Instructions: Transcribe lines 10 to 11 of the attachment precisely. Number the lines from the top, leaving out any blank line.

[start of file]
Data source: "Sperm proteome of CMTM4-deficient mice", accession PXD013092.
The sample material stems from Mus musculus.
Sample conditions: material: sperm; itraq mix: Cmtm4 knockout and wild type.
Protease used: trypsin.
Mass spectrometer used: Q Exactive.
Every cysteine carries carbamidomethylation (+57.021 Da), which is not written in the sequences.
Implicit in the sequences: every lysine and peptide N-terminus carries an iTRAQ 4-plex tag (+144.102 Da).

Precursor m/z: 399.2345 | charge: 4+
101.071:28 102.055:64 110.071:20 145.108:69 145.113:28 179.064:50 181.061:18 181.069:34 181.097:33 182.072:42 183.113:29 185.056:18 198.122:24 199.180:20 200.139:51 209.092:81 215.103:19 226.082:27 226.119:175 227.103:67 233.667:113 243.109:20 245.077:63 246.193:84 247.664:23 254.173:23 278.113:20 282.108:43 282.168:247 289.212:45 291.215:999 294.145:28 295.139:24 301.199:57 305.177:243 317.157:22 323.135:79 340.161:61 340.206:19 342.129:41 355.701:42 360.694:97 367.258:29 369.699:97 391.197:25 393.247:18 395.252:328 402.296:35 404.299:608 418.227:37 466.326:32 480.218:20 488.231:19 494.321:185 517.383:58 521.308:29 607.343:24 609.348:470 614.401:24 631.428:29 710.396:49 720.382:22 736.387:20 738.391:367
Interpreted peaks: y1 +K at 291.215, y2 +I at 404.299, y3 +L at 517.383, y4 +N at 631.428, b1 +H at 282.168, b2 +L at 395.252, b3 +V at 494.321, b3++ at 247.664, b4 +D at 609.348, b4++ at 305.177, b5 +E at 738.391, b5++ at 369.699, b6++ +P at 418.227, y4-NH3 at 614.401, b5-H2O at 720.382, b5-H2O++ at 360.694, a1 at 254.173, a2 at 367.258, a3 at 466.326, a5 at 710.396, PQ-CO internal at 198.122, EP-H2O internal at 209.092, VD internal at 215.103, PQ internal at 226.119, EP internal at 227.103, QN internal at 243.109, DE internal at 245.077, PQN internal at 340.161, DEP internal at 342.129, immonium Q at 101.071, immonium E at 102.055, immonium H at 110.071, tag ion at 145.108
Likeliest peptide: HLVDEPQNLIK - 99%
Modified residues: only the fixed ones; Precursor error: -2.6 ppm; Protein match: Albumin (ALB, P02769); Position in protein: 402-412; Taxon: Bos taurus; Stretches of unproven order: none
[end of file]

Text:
Interpreted peaks: y1 +K at 291.215, y2 +I at 404.299, y3 +L at 517.383, y4 +N at 631.428, b1 +H at 282.168, b2 +L at 395.252, b3 +V at 494.321, b3++ at 247.664, b4 +D at 609.348, b4++ at 305.177, b5 +E at 738.391, b5++ at 369.699, b6++ +P at 418.227, y4-NH3 at 614.401, b5-H2O at 720.382, b5-H2O++ at 360.694, a1 at 254.173, a2 at 367.258, a3 at 466.326, a5 at 710.396, PQ-CO internal at 198.122, EP-H2O internal at 209.092, VD internal at 215.103, PQ internal at 226.119, EP internal at 227.103, QN internal at 243.109, DE internal at 245.077, PQN internal at 340.161, DEP internal at 342.129, immonium Q at 101.071, immonium E at 102.055, immonium H at 110.071, tag ion at 145.108
Likeliest peptide: HLVDEPQNLIK - 99%